With pre-pandemic child poverty already at unacceptable levels and more families falling into the poverty trap due to COVID-19, never has our Poverty Proofing the School Day work been more relevant.
The release of Child Poverty Action Group’s ‘The Cost of Learning in Lockdown – family experiences of school closures’ a report of the survey of 3,600 parents and carers, gives us extremely useful insight into what life has been like for those living on low incomes during the pandemic.
Many schools have not closed during lockdown and continue to pour time and resources into educating all pupils and students in new ways. However, many educators, researchers and decision-makers are seriously concerned that inequalities are being exacerbated by the pandemic. Most children have not attended school since the end of March and for them, home schooling has become the new norm. However, as the CPAG survey highlights, too many families are struggling to provide support, not because they do not want to, but because they are unable to.
Around a third of all families who responded said that they were enjoying learning at home, and these families were much less likely to report having money worries or lacking the resources they needed. Families who were worried about money were more likely to say they found it difficult to continue their children’s education at home.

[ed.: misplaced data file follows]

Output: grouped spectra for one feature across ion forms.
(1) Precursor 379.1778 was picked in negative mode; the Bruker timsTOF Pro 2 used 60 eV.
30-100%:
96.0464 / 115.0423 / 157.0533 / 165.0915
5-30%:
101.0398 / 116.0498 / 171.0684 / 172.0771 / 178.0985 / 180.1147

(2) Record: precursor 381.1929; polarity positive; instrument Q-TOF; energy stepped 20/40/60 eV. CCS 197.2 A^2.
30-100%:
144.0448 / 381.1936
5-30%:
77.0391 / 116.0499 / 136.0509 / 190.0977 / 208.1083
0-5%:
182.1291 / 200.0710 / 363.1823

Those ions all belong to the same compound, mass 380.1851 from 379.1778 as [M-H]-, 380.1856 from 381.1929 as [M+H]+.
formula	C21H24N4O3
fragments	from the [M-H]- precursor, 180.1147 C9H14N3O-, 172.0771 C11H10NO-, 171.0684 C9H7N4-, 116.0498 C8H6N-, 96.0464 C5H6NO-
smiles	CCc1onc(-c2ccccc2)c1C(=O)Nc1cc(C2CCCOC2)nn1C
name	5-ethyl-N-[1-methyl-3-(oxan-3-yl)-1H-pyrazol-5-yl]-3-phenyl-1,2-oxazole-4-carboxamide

In the survey, 40% of low-income families reported they were missing at least one essential resource to support their children’s learning – one third of the families who are most worried about money have had to buy a laptop, tablet or other device. It is fantastic that money has been made available to resource this but devices need to get to the right students NOW!
There is also a call for more support for children and parents during current and future disruptions to school life – alternatives to free school meals must continue over the summer break as the report was completed before the successful #HolidaysWithoutHunger campaigning of Marcus Rashford, amongst others, to ensure that Free School Meals continue throughout the summer holidays.
Need for dignity
Of course, there is the wider question as to why, in a society that values compassion, children are allowed to go hungry. And there are also more practical questions as to how can we ensure that all children now eligible for Free School Meals are registered and how to ensure that the delivery of this service is done in a dignified way that does not identify those in receipt of them. Looking back to our own school days, we know all too well the stigma that is too often attached to being a recipient of free school meals.
Adapting and building upon our work over the past five years, the survey has helped form our Poverty the Proofing the School Day COVID-19 response. Having poverty proofed hundreds of schools, we know the impact of our work. Our new streamlined, cost-effective version by no means replaces a full audit, but it does provide schools remotely with a powerful tool to identify key issues within their communities and offer solutions that do not inadvertently highlight or exclude those on low incomes. It’s about ensuring schools are fully inclusive.
For more information please contact myself, Lorna Nicoll, at email@example.com